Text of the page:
One of the first things that the new Venstre government did upon taking power was to put an end to a commission investigating Denmark's involvement in the Iraq War. The decision to end the commission's work, which wasn't finished, has been heavily criticized and new revelations about Denmark's role in the war seem to have been coming ever since PM Lars Løkke Rasmussen pulled the plug.
First came the revelation that Rasmussen's predecessor, Anders Fogh Rasmussen (no relation), told former US Deputy Secretary of Defence Paul Wolfowitz that Denmark would join the United States' invasion of Iraq nearly a year before the war began. The leak of the classified document revealing the early commitment stands in contrast to Fogh's later statements in parliament, where he repeatedly indicated that his decision to involve Denmark's in the war was still in question until a vote on the issue was called on March 18th, 2003.
Over the weekend, Jyllands-Posten then revealed that former Defence Minister Søren Gade attempted to hide an agreement that the Danish military had with the controversial private military contractor Blackwater, whose members killed 17 Iraqi civilians and injured 20 more in what became known as the Nisour Square massacre.
Jyllands-Posten published a document that it said proves that the Danish military was attempting to hide its arrangement with Blackwater, which called for the private firm to come to Danish troops' defence in the case of emergency. According to the newspaper, an internal military memorandum said that the cooperation with Blackwater should not be made public and that parliament should instead be told that Danish military personnel only “had a conversation” with Blackwater representatives.
“What's serious about this case is that there has apparently been one form or another of misrepresentation to parliament,” Martin Lidegaard, Denmark's recently-replaced foreign minister, told Politiken.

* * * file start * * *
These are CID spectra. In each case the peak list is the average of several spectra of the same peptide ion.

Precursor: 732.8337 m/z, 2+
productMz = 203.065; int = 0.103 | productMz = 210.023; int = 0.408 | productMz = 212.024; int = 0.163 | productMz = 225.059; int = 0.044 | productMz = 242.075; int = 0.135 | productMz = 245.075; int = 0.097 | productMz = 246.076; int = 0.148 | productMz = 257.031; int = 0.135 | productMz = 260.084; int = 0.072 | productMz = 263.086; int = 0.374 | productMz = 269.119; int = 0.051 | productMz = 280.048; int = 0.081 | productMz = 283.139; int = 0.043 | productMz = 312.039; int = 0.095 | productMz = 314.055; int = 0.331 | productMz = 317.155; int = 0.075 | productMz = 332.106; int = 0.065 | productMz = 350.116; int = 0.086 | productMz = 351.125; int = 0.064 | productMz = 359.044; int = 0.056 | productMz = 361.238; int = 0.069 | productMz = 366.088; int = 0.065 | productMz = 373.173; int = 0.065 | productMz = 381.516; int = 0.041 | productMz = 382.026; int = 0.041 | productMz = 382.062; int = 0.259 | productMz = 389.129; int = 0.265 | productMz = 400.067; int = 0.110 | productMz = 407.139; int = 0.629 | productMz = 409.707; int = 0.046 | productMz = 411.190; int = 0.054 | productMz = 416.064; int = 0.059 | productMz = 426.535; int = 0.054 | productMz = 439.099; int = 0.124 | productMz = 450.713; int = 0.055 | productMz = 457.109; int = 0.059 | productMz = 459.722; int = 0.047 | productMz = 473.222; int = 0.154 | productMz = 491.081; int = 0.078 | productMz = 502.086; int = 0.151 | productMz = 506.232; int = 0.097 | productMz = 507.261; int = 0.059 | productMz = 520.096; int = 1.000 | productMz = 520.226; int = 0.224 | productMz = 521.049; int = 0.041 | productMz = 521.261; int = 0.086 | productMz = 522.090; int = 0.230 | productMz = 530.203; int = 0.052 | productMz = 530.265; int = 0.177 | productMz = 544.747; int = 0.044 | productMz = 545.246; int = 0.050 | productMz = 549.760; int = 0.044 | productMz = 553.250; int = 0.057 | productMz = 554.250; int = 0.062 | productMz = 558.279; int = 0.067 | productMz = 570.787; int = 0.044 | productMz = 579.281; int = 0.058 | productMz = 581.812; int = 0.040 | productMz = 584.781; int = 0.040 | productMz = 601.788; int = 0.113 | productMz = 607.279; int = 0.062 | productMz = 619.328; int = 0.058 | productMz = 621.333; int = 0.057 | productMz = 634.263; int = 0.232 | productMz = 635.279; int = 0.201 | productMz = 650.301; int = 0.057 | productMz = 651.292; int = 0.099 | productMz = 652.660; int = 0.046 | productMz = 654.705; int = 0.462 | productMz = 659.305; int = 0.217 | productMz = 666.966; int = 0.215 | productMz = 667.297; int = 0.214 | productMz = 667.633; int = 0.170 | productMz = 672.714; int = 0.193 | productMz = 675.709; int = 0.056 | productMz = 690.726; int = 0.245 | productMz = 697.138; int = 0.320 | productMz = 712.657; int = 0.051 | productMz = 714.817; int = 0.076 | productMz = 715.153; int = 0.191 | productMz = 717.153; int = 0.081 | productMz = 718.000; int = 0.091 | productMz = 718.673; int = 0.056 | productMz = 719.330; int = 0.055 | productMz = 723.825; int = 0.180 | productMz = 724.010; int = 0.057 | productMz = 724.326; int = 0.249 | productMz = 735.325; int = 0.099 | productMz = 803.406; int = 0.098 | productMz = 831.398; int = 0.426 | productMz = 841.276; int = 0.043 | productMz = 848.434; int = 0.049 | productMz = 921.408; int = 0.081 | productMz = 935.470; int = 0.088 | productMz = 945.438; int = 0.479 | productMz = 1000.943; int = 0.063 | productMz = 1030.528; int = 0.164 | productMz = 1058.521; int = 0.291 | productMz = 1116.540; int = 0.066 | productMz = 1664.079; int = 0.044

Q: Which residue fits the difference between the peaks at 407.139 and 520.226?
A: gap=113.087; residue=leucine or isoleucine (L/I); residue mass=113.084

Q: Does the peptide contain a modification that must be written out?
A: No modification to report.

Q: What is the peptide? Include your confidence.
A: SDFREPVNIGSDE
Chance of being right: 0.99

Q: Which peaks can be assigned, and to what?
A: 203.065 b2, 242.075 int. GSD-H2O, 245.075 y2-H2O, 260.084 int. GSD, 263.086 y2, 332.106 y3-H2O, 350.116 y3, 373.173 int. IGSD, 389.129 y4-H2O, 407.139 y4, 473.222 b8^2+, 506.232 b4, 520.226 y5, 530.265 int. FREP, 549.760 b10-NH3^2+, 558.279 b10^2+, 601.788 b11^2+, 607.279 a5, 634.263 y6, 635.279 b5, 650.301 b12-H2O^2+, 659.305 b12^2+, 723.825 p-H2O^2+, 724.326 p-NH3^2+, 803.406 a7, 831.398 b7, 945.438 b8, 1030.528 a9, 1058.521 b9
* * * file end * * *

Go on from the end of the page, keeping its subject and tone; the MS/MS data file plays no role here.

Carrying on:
But that was not the end of the new Iraq information. On Monday, it was reported that the Military Prosecution Service (Forsvarets Auditørkorps) is currently investigating a group of five Danish soldiers accused of having so-called ‘trophy photos' of dead Iraqi war victims.
A Prosecution Service spokesman confirmed the investigation to broadcaster DR.
“Some photo material has surfaced among the Danish personnel in Iraq. I won't go into details, but it shows the victims of war. So now we need to find out more about the photos, where they were taken and who took them,” Jan Mortensen said.
Mortensen added that the photos were likely not taken by the Danish soldiers themselves but rather “exchanged between the Danes and some of our coalition partners”. But because Danish soldiers are obligated to report any human rights violations – which would include disrespectful treatment of a corpse – the five soldiers in question could face punishment.
According to DR, the soldiers testified before the Military Prosecution Service last week but no charges have formally been filed.
The so-called ‘Iraq Commission' was established by the Helle Thorning-Schmidt government in 2012 to investigate the basis for entering the war as well as Danish policies related to the treatment and transfer of prisoners of war. The commission was due to complete its investigation by December 2017. When Lars Løkke Rasmussen ended the commission's work, his government said that Denmark's involvement in the war has already been thoroughly investigated and he characterized the commission as a waste of money.
The Iraq Commission has cost 14 million kroner, compared to the 2.4 billion kroner that the actual war cost.
Thirteen people were still due to testify before the commission, including Anders Fogh Rasmussen, who admitted last year that Denmark “could have prepared better” for the Iraq War and its consequences.
Since October 2014, Denmark has been back in Iraq participating in military strikes against the terror group Isis and training Iraqi troops to take on Isis themselves.